British drivers still uncomfortable with autonomous vehicles

Car Technology
Autonomous car with Harman technology

More than half of British drivers are not comfortable with the idea of autonomous cars, according to new research by the London School of Economics. The findings were presented at the Goodyear Future of Mobility conference in London last week.

It is important to differentiate fully autonomous vehicles discussed here from the semi-autonomous technology found on a current Tesla, which has limited self-driving ability under very specific circumstances.

The survey results show that 55 per cent of drivers would feel uncomfortable being either in or around a self-driving car. Only 28 per cent responded that they would feel comfortable, with the balance undecided. However, the survey did find that people did at least warm to the idea as they thought about it over the course of a 20-minute interview, with slightly more favourable responses to the same questions at the end of the survey compared to the beginning.

Perhaps not surprising, given the lack of enthusiasm for self-driving cars, is that nearly 80 per cent of those surveyed thought that autonomous vehicles should retain a steering wheel to allow a human driver to override the car if necessary.

Despite the level of concern about autonomous vehicles, the survey participants tended to agree that they could potentially be safer than human-driven cars. In response to the statement “Most accidents are caused by human error, so autonomous vehicles would be safer,” 43 per cent agreed and only 19 per cent disagreed, with the rest unsure. The counter to this was a strong feeling (73 per cent) that autonomous vehicles could malfunction.

The road is a social space

A panel of experts at the conference also discussed how autonomous vehicles would interact with human drivers on our roads. Describing roads as a ‘social space’, LSE’s Chris Tennant questioned whether drivers would be more or less likely to assist an autonomous vehicle into gaps, and how an autonomous vehicle (AV) would be able to co-operate with human drivers to negotiate merging around blockages.

The report concludes: “This research identifies a number of deep-seated reservations – to the willingness to give up control, to the reliability of AV technology and to AVs’ ability to integrate in the ‘social space’ that is the road. It is necessary to understand these reservations, rather than just assume that the public needs more information if AVs are to negotiate a place for themselves on the road.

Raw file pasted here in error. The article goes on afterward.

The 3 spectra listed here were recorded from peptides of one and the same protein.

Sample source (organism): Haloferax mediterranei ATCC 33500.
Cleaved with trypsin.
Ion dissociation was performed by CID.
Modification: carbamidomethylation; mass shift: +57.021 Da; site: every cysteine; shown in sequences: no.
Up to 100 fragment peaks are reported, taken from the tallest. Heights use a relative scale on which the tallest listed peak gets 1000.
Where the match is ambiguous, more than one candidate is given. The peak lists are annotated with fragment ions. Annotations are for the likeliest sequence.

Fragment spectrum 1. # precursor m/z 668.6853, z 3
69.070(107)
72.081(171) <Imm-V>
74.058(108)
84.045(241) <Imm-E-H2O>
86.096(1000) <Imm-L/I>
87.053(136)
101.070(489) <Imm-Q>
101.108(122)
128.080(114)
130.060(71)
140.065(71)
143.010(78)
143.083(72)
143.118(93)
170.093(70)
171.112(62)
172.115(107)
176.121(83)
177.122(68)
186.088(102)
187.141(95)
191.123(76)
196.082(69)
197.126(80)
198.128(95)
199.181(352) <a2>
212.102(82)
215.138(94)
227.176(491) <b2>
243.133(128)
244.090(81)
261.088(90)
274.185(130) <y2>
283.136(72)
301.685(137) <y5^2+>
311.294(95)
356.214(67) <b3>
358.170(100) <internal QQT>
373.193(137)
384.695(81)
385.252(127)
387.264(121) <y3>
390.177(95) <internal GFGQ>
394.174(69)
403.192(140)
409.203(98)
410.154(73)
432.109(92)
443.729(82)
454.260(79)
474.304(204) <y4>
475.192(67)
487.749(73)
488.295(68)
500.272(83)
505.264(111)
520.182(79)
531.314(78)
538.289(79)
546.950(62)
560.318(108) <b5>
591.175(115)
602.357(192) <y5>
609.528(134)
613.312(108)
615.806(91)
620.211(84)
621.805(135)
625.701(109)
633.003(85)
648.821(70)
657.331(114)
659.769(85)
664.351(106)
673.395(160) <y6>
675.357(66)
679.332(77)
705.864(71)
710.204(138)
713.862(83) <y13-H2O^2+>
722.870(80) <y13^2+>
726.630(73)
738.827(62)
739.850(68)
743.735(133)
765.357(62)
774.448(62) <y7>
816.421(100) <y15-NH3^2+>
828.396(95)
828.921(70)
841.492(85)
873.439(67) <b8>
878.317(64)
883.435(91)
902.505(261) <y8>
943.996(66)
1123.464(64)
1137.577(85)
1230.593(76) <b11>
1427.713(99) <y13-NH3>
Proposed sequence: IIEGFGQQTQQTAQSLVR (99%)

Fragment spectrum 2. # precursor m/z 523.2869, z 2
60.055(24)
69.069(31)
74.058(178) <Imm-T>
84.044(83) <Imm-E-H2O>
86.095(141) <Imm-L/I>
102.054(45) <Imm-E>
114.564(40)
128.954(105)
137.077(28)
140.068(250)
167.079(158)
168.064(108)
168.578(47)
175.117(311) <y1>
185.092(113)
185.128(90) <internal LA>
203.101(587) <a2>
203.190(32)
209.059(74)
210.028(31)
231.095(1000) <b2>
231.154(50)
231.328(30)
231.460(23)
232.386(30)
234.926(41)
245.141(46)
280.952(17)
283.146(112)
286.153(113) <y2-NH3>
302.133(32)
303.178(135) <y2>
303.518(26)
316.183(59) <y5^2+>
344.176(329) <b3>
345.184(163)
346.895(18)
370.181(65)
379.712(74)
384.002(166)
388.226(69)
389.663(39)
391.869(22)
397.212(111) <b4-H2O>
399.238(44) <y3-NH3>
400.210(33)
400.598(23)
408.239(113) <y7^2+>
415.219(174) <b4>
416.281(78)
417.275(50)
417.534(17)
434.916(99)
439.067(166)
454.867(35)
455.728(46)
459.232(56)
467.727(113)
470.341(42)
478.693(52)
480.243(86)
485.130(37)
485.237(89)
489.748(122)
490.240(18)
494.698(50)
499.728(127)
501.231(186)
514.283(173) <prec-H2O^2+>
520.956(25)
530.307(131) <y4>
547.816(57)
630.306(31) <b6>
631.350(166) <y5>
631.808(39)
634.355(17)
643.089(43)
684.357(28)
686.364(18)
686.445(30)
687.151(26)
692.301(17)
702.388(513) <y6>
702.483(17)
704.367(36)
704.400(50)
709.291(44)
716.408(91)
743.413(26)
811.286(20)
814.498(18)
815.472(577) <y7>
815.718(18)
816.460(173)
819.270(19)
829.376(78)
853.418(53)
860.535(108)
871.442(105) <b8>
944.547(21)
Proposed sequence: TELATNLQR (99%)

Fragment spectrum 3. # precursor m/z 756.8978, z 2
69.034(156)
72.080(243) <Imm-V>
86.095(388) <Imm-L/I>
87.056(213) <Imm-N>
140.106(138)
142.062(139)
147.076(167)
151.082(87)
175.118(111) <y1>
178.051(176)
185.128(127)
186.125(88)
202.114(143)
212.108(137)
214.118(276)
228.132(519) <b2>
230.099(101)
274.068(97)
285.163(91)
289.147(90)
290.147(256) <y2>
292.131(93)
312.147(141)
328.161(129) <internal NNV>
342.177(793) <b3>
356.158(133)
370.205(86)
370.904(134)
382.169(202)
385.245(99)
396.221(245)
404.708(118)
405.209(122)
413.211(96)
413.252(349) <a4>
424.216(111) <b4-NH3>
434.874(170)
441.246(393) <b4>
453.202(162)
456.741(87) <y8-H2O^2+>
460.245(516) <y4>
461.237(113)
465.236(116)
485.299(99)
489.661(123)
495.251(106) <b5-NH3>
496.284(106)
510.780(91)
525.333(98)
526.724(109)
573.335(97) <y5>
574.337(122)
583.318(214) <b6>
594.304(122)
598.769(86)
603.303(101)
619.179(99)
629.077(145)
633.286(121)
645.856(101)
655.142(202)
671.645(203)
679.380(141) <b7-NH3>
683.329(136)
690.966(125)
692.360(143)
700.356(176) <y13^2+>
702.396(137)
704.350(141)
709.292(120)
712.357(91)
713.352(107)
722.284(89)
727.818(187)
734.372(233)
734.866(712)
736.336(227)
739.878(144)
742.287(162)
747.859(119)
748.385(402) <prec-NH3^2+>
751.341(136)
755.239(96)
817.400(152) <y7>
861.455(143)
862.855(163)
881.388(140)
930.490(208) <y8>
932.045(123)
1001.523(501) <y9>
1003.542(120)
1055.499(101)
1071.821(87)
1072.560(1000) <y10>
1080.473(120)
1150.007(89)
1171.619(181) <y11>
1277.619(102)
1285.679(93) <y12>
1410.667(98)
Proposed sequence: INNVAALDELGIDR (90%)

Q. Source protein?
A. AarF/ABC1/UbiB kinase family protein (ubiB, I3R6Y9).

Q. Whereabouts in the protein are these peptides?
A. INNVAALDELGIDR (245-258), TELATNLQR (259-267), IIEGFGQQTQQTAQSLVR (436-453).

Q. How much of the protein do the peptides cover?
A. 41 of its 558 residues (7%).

“Arguments that focus simply on promoting greater safety, lifestyle enhancements or economic efficiencies will not gain traction if AVs do not fit comfortably into the public’s picture of what the road should look like for them to drive on.”

Tech-savvy drivers more likely to accept autonomous cars

The report suggests that familiarity is likely to improve the perception of autonomous vehicles in the eyes of the general public. Very few people have ever sat in one, or even seen one of the test vehicles on the road, so there is an understandable caution in embracing this technology.

Unsurprisingly, those who were early adopters of other automotive technologies were more likely to be open to the idea of using a self-driving car. Conversely, people who are still confused by how cruise control works are less inclined to trust a car to make its own decisions.

New Holland NH Drive autonomous tractorUsing autonomous technology to plough new fields (literally)

Farmers will soon be able to purchase a fully-autonomous tractor to plough fields while the farmer does other work. Case New Holland recently showed a concept called NHDrive that can perform a wide range of tasks, day and night, without supervision. Although a tractor on a farm doesn’t have to deal with roads and other road users, it still marks a step towards autonomous vehicles being brought to market and integrating into our lives.

David Smith, chief executive of Global Futures and Foresight, explained that new technology – like autonomous driving – typically enters our lives through doing things differently, and then accelerates as it is used to do different things.

In the case of self-driving vehicles, cars will be initially able to drive us to work while we sit and read or watch a movie, but then we will start using vehicles differently. A car could be sent across town to collect your kids from school, rather than you having to physically be present. The car will take itself off to for servicing or maintenance, and be able to charge itself during downtime. People will start to make their cars useful when they are otherwise not needed, such as renting your boot space out to transport groceries while you’re at your desk.

Autonomous tech could slash number of cars on the road

Smith pointed out that a third of the urban area of Los Angeles is devoted to the automobile. Autonomous driving and other mobility services such as car sharing models have the potential to radically alter this, with enormous impact on the very makeup of LA.

Various studies have estimated that the number of cars on the road could be reduced by as much as 90% with autonomous technology. Through connectivity between different cars and with local infrastructure, car sharing and multi-tasking, each car would get to its destination more quickly and efficiently, and then go off to pick up someone else or undertake a different task.

Autonomous cars, connected to each other and the local infrastructure

Stuart Masson

Stuart is the Editor of The Car Expert, which he founded in 2011, and our new sister site The Van Expert. Originally from Australia, Stuart has had a passion for cars and the car industry for over thirty years. He spent a decade in automotive retail, and now works tirelessly to help car buyers by providing independent and impartial advice.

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